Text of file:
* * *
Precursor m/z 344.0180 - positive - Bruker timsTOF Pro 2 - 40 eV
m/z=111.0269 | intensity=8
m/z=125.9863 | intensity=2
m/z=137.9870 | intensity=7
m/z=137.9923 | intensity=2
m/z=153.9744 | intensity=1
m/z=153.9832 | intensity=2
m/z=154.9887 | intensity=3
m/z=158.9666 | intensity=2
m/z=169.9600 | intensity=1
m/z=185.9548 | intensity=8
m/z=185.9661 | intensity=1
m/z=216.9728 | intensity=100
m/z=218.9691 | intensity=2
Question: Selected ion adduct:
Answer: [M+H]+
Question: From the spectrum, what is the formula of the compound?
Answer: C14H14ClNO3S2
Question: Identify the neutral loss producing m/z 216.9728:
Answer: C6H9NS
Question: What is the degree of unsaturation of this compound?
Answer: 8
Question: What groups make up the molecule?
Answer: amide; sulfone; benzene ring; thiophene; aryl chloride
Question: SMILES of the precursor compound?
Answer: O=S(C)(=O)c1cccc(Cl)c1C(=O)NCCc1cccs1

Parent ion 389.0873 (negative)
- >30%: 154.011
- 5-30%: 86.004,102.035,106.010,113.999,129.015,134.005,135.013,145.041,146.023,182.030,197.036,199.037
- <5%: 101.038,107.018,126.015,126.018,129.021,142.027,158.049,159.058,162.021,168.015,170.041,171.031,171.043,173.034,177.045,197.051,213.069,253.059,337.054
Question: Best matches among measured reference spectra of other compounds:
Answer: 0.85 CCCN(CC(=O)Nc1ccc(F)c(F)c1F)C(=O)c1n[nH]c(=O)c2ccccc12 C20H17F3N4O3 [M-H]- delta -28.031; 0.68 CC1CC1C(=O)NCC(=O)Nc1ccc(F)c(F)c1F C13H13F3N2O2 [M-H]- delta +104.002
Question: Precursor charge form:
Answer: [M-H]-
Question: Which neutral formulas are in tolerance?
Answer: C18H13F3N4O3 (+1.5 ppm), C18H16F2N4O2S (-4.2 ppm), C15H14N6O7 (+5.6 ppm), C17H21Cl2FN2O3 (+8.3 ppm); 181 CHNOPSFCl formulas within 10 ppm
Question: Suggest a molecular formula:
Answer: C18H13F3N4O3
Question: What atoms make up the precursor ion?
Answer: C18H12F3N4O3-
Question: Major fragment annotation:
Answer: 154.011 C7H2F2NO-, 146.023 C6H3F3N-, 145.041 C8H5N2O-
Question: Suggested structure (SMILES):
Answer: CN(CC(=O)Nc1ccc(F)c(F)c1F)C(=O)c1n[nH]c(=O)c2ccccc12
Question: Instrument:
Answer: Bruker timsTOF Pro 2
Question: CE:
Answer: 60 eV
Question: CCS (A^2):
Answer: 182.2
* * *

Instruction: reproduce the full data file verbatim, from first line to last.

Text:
Precursor m/z 344.0180 - positive - Bruker timsTOF Pro 2 - 40 eV
m/z=111.0269 | intensity=8
m/z=125.9863 | intensity=2
m/z=137.9870 | intensity=7
m/z=137.9923 | intensity=2
m/z=153.9744 | intensity=1
m/z=153.9832 | intensity=2
m/z=154.9887 | intensity=3
m/z=158.9666 | intensity=2
m/z=169.9600 | intensity=1
m/z=185.9548 | intensity=8
m/z=185.9661 | intensity=1
m/z=216.9728 | intensity=100
m/z=218.9691 | intensity=2
Question: Selected ion adduct:
Answer: [M+H]+
Question: From the spectrum, what is the formula of the compound?
Answer: C14H14ClNO3S2
Question: Identify the neutral loss producing m/z 216.9728:
Answer: C6H9NS
Question: What is the degree of unsaturation of this compound?
Answer: 8
Question: What groups make up the molecule?
Answer: amide; sulfone; benzene ring; thiophene; aryl chloride
Question: SMILES of the precursor compound?
Answer: O=S(C)(=O)c1cccc(Cl)c1C(=O)NCCc1cccs1

Parent ion 389.0873 (negative)
- >30%: 154.011
- 5-30%: 86.004,102.035,106.010,113.999,129.015,134.005,135.013,145.041,146.023,182.030,197.036,199.037
- <5%: 101.038,107.018,126.015,126.018,129.021,142.027,158.049,159.058,162.021,168.015,170.041,171.031,171.043,173.034,177.045,197.051,213.069,253.059,337.054
Question: Best matches among measured reference spectra of other compounds:
Answer: 0.85 CCCN(CC(=O)Nc1ccc(F)c(F)c1F)C(=O)c1n[nH]c(=O)c2ccccc12 C20H17F3N4O3 [M-H]- delta -28.031; 0.68 CC1CC1C(=O)NCC(=O)Nc1ccc(F)c(F)c1F C13H13F3N2O2 [M-H]- delta +104.002
Question: Precursor charge form:
Answer: [M-H]-
Question: Which neutral formulas are in tolerance?
Answer: C18H13F3N4O3 (+1.5 ppm), C18H16F2N4O2S (-4.2 ppm), C15H14N6O7 (+5.6 ppm), C17H21Cl2FN2O3 (+8.3 ppm); 181 CHNOPSFCl formulas within 10 ppm
Question: Suggest a molecular formula:
Answer: C18H13F3N4O3
Question: What atoms make up the precursor ion?
Answer: C18H12F3N4O3-
Question: Major fragment annotation:
Answer: 154.011 C7H2F2NO-, 146.023 C6H3F3N-, 145.041 C8H5N2O-
Question: Suggested structure (SMILES):
Answer: CN(CC(=O)Nc1ccc(F)c(F)c1F)C(=O)c1n[nH]c(=O)c2ccccc12
Question: Instrument:
Answer: Bruker timsTOF Pro 2
Question: CE:
Answer: 60 eV
Question: CCS (A^2):
Answer: 182.2